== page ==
Fertility Treatment Birth Defect Rates Dropped in Recent Years: Study

The rate of children born with birth defects after fertility treatments appears to be dropping, and the kinds of treatment used seems to have little effect, according to the findings of new research. 

Australian researchers published a new study on assisted reproductive technology (ART) and birth defects in this month’s edition of the Obstetrics & Gynecology medical journal, indicating that the risk of birth defects from fertility treatments like in vitro fertilization (IFV), intracytoplasmic sperm injection (ICSI) and the use of Clomid has dropped over the last several years and is approaching the same level of risk as non-assisted reproduction.

Researchers conducted a retrospective cohort study using data from several registries that identified ART and non-ART births among about 214,000 pregnancies. They found that from 1994 to 2002, the rate of fertility treatment birth defects dropped from 11 percent to about 7.5 percent. Birth defects seen among pregnancies that did not involve fertility treatments stayed steady over the period, at just over 5%.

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Prior research has found that from 1986 to 2002, there was a 35% increased risk of birth defects among babies born to women who underwent IVF treatment, a 72% increased risk with ICSI and a 300% risk of Clomid birth defects. The latest study did not find an appreciable difference between methods of fertility treatment, indicating that in recent years there was a 32% increased risk for all ART-pregnancies to result in a birth defect diagnosis by age 6.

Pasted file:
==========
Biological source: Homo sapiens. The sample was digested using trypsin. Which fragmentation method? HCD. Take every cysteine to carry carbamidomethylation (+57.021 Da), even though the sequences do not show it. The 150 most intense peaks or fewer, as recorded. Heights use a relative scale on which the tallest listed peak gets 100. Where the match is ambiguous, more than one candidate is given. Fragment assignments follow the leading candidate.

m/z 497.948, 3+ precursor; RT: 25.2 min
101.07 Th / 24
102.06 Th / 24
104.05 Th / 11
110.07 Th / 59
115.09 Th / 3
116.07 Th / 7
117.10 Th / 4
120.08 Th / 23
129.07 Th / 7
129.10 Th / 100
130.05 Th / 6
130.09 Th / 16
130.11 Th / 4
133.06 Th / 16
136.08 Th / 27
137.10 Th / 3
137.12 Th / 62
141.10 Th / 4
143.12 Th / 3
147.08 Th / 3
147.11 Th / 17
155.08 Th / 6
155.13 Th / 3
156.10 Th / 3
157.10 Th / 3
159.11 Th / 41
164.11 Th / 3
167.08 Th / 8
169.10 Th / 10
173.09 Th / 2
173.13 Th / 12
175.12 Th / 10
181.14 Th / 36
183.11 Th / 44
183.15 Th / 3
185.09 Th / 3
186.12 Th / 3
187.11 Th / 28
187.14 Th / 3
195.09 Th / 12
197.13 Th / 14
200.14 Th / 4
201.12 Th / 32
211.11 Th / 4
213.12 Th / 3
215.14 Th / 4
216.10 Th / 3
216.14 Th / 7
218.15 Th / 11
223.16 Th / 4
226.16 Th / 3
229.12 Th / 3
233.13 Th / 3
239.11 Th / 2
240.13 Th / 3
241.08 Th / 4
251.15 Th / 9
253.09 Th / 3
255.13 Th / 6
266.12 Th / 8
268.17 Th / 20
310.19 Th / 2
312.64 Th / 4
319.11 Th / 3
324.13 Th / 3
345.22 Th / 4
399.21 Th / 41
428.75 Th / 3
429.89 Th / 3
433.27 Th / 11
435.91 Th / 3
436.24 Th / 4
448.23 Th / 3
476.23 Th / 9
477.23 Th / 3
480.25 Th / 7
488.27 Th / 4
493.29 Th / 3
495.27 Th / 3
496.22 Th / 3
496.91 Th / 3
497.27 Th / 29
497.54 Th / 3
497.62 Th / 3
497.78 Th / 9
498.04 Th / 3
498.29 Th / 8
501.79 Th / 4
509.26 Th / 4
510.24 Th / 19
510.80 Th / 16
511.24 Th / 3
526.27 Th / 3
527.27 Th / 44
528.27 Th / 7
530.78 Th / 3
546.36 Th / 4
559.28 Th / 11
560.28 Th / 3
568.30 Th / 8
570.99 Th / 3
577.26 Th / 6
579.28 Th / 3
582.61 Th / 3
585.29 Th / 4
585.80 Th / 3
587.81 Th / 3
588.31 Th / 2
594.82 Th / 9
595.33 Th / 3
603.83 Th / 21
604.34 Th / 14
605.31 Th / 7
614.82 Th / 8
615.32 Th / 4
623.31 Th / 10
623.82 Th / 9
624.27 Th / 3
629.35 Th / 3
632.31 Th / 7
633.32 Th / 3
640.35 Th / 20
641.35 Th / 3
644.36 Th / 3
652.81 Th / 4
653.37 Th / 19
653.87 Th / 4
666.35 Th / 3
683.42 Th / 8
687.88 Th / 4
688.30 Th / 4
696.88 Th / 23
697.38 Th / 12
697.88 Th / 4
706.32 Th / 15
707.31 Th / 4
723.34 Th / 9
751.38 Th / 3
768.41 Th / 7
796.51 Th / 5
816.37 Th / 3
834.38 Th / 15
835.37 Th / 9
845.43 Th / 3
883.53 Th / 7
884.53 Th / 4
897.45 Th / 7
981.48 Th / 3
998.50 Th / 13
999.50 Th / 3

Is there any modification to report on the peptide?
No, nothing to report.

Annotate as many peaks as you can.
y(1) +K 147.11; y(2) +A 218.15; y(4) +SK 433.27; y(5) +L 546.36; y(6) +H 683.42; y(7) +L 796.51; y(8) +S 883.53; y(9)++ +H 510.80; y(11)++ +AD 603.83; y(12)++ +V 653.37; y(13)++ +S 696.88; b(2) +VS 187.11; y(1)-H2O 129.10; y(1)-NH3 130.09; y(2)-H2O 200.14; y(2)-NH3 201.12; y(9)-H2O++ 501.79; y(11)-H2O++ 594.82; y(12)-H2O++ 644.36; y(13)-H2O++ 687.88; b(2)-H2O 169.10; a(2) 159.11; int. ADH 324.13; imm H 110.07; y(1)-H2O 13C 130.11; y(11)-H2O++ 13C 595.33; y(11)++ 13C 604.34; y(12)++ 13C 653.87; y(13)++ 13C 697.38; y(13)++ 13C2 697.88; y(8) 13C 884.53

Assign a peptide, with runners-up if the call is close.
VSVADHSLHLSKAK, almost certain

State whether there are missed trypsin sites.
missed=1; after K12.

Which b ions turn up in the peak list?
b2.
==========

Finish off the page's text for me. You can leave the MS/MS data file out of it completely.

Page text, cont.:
“Assisted reproductive technology is a rapidly changing field and there have been many changes in clinical practice over time,” the researchers concluded. “Although we cannot explain this decrease with the data available, changes to clinical practice may be largely responsible with improved culture media and more optimal culture conditions leading to the transfer of ‘healthier’ embryos.”

Determining the true cause of birth defects in children conceived through assisted means is often difficult. For years, researchers have been trying to determine whether side effects of Clomid may increase the risk of birth defects, particularly neural tube defects (NTDs).

The FDA has received hundreds of post-marketing reports of birth defects after Clomid use since it was first approved in 1972. Some studies suggest the drug may as much as tripled the risk of birth defects when compared to women who conceived normally. However a number of other studies have found weaker or no associations.

Neural tube birth defects occur when the neural tube does not close completely, leaving an opening in the spinal cord or brain. This could result in spina bifida, anencephaly, as well as others birth defects.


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